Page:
tv review

Mister Rogers: It’s You I Like Is a Joyous Celebration of a TV Legend

Rogers and Yo-Yo Ma, with Ma’s son Nicholas. Photo: Courtesy of Matt Bulvony/PBS

Mister Rogers: It’s You I Like is a PBS special about Fred Rogers done in the spirit of Fred Rogers. It runs about an hour, makes every point as simply as possible, and moves on as soon as it’s made them. The entire time, you feel as if the tale is being told to an audience of one. Despite its brevity, this is a powerful special because, like Rogers himself, it speaks plainly and without affectation to the deepest part of us, in a calm and accepting tone of voice.

It’s You I Like is produced by JoAnn Young and John Paulson and hosted by Michael Keaton, a fellow Pittsburgh native who worked with Rogers at their home station in the 1970s. It is not an exhaustive special packed with biographical detail that tries to say everything there is to say about Rogers and his long-running show. It’s more interested in what Rogers, who died in 2003, meant to people: the impact that he had on their childhood development, and on the rest of their lives. Its spirit is encapsulated in footage of Rogers watching a small boy named Nick play a Bach minuet on the piano. He doesn’t watch the boy’s hands to see if he gets every note right. He watches his face to see what he’s feeling as he plays.

This special often shows famous guest stars watching the same scenes that it shows us, to capture their reactions. These are always illuminating, sometimes moving. Opera star Joyce DiDonato, a longtime Rogers fan, watches the scene of the boy playing Bach and observes, “It’s like he’s reading what’s going on inside Nick’s head.”

Whoopi Goldberg, Chris Kratt, John Lithgow, Yo-Yo Ma and his son Nicholas Ma, Itzhak Perlman, Sarah Silverman, Esperanza Spalding, and Caroll Spinney (a.k.a. Big Bird) all pay tribute to Rogers, and there’s never a grandiose or self-serving note. Many of the guests tear up, often at moments that seem to catch them by surprise. The special has the intuitive structure of a Mister Rogers episode, going wherever it feels like going, with full confidence that if it gets the tone just right, you’ll follow anywhere it leads. It starts off with a section about Rogers as a music appreciator (of jazz especially), and shows us clips of a young Wynton Marsalis stopping by Mr. Rogers’s house. It moves on to Yo-Yo Ma and Nicholas Ma (who says that the only two times he ever mustered the nerve to perform with his father were on Rogers’s show), and gives us a scene of Perlman walking onto the set with his crutches. One of Rogers’s great gifts was his ability to find the strength in things that society marks as weakness. Notice what he says about Perlman: He talks not about how weak his legs must be, but how strong his arms must be, by virtue of walking on those crutches.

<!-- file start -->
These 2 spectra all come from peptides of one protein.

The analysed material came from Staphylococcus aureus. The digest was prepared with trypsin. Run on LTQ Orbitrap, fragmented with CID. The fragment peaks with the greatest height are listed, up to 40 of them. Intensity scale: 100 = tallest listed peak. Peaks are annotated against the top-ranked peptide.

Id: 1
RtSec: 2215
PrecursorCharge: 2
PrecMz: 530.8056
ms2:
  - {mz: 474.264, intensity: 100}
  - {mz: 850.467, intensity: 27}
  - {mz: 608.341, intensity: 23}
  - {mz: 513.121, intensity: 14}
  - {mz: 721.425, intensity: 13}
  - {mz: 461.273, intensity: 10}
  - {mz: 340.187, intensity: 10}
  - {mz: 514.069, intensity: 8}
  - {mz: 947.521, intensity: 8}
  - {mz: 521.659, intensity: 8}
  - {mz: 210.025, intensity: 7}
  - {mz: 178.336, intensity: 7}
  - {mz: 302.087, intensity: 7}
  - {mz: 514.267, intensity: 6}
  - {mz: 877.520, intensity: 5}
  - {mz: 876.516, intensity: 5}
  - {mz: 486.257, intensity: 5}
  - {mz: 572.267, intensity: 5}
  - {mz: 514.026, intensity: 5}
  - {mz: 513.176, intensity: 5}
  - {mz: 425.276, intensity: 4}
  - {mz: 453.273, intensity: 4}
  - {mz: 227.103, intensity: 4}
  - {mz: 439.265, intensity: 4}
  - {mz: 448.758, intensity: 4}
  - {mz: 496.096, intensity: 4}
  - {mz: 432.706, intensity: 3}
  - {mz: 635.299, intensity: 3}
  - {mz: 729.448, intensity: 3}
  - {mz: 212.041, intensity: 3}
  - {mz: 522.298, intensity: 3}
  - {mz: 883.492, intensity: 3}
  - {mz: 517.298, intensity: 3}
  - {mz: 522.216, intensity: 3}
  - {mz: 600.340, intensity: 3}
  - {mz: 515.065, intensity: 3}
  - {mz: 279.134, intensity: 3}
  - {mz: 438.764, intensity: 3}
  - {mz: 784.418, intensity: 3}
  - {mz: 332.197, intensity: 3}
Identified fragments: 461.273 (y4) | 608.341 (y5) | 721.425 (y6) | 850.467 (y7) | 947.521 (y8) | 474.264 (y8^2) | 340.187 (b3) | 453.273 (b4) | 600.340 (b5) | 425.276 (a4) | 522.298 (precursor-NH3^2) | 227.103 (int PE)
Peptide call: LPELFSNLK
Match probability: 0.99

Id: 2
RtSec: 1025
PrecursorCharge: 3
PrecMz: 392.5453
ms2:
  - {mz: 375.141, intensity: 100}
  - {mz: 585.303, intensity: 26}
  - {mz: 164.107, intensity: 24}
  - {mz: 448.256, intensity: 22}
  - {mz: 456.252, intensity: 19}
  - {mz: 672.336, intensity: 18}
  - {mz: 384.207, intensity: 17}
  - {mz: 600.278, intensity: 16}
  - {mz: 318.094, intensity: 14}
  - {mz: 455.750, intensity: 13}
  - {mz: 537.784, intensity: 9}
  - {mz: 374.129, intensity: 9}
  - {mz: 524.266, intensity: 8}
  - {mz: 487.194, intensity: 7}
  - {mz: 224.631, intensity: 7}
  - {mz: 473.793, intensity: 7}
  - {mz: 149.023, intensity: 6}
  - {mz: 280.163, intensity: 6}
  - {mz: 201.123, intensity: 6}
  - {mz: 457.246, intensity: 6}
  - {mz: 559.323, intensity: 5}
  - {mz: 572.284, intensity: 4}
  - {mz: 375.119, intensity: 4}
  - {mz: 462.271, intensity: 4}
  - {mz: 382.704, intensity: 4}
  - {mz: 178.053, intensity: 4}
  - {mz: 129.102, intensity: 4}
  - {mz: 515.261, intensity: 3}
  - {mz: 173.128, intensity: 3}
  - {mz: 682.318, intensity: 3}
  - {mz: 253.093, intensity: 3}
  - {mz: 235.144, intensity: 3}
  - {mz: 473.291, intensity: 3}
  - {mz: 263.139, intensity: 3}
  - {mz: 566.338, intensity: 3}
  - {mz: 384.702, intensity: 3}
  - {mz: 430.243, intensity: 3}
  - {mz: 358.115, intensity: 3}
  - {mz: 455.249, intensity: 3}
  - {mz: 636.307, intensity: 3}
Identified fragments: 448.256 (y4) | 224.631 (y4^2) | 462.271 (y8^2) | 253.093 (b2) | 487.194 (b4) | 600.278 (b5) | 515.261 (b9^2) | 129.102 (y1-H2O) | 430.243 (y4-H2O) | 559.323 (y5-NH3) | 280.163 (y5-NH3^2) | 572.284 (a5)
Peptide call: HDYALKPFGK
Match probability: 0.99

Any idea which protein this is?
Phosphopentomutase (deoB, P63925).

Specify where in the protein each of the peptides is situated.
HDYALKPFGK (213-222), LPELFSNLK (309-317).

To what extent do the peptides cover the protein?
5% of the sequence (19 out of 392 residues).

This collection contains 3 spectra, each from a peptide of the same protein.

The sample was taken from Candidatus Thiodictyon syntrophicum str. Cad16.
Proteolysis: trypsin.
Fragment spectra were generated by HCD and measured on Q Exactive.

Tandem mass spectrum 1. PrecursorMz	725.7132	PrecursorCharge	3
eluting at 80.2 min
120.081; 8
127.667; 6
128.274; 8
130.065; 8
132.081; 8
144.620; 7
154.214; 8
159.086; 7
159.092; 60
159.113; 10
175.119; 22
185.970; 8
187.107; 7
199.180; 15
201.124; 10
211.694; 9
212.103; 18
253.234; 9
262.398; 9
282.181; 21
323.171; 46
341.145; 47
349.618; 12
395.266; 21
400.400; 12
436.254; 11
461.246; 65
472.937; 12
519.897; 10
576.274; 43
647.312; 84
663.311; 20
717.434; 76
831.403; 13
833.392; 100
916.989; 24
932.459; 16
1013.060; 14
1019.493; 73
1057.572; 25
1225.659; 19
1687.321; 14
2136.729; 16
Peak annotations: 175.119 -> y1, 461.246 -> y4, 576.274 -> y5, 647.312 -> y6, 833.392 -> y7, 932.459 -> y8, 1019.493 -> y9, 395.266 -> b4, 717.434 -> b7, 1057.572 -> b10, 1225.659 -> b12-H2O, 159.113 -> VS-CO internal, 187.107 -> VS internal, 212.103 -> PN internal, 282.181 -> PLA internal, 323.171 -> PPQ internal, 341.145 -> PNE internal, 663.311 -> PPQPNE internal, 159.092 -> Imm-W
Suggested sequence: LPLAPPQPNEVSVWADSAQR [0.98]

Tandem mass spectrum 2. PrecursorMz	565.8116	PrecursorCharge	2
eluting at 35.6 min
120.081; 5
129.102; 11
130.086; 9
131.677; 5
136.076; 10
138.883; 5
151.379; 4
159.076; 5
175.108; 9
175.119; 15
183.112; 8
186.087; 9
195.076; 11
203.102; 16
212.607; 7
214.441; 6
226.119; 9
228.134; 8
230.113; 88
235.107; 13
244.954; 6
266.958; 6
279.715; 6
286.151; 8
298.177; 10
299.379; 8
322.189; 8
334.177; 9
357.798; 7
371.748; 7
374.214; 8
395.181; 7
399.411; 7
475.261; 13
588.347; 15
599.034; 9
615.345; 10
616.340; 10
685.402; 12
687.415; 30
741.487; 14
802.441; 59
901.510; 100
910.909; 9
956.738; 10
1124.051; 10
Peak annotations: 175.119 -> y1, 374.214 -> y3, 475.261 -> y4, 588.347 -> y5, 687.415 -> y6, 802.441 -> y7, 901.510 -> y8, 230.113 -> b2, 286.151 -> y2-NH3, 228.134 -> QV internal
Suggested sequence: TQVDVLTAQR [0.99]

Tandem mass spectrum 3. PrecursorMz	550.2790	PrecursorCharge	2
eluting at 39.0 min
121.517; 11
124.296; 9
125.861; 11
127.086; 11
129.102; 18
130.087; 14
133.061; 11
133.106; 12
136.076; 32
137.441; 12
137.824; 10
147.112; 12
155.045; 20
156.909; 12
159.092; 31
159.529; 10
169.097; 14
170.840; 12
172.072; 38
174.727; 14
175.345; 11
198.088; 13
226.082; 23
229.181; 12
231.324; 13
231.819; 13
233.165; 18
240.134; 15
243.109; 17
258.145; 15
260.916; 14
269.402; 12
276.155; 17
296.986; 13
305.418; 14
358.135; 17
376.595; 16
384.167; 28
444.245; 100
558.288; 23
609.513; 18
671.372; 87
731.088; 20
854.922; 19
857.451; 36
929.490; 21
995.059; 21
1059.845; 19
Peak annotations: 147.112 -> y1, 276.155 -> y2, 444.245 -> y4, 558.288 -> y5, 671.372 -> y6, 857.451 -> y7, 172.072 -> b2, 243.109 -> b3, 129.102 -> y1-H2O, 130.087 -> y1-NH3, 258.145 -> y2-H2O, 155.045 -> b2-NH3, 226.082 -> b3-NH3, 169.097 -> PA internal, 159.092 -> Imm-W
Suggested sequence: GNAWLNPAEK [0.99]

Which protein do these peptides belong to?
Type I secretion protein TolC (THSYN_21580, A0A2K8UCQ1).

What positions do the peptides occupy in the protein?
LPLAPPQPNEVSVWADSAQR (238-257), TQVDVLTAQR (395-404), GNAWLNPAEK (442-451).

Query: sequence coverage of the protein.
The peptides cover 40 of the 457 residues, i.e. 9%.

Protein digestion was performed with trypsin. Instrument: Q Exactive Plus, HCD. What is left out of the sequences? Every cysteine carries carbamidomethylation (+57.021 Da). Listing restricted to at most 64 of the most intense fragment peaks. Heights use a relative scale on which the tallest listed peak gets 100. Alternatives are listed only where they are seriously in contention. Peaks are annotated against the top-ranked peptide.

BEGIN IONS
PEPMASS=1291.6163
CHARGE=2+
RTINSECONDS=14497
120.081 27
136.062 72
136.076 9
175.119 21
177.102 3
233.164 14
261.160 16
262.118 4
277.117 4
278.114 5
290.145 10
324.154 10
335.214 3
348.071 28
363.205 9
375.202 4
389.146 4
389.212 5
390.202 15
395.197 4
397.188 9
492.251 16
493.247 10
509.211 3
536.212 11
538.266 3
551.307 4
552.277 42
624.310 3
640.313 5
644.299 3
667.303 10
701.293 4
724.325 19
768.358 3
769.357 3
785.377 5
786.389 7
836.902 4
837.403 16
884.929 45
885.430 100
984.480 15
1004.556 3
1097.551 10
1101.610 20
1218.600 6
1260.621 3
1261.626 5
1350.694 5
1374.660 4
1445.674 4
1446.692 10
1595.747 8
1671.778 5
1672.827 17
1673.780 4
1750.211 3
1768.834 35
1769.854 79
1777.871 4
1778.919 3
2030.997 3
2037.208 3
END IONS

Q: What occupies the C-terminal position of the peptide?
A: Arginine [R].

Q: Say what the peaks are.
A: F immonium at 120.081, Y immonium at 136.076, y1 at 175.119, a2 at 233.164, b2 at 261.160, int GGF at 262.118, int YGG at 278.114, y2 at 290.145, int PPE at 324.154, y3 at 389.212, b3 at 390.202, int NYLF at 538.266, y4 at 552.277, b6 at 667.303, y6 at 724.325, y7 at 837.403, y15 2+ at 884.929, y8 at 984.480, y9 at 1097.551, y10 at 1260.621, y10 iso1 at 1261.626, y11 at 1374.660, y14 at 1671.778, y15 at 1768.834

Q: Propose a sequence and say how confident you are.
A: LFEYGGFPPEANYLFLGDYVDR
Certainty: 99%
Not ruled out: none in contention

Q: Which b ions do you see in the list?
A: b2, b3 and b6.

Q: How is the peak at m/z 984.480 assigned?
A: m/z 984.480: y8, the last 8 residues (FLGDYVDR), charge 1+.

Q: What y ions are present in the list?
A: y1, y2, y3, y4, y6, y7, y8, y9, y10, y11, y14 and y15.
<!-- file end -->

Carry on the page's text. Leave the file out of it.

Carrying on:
Rogers brings out the grateful child in everyone. Some of the strongest moments consist of nothing more than Rogers talking to a child (or an adult) about what they enjoy doing, what they’re feeling, or what they fear or don’t understand, always with curiosity and without judgment. Sometimes it’s Rogers doing the talking directly. Other times he’s in the Land of Make Believe, speaking in character as one of his many puppets. We learn a lot about Rogers’s interest in musical composition and performance, as well as in creativity of all kinds, including the manufacture of ordinary objects. (There’s a section about all the visits he took to factories to show kids how things like balloons, spoons, and harmonicas were made.) And we see his imperfection and lack of ego displayed as visibly as other performers might showcase mastery. He welcomes a series of cultural giants onto his program, but never seems inclined to try to compete with them. Sometimes he asks them to teach him what they know, and he struggles to do it, smiling and laughing at his inability to instantly rise to their level, in order to communicate to kids that it’s okay to try and fail, that no skill is mastered instantly, that it’s the doing, the trying, that really matters.

The opening and closing sections create little montages of Rogers performing the same signature tunes at various points in his life, always with sincerity and a warm smile. The color of his hair changes from shot to shot, there are more wrinkles on his face, and, in time, his posture becomes slightly more stooped. But he’s always wearing that sweater and those sneakers and speaking in that voice that tells you that whatever you’re going through, things will be better if you can talk about whatever’s on your mind.

What a gift it must have been to know Fred Rogers.

Mister Rogers: It’s You I Like premieres on PBS stations this March. Check your local listings for more details.

Mister Rogers: It’s You I Like Celebrates a TV Legend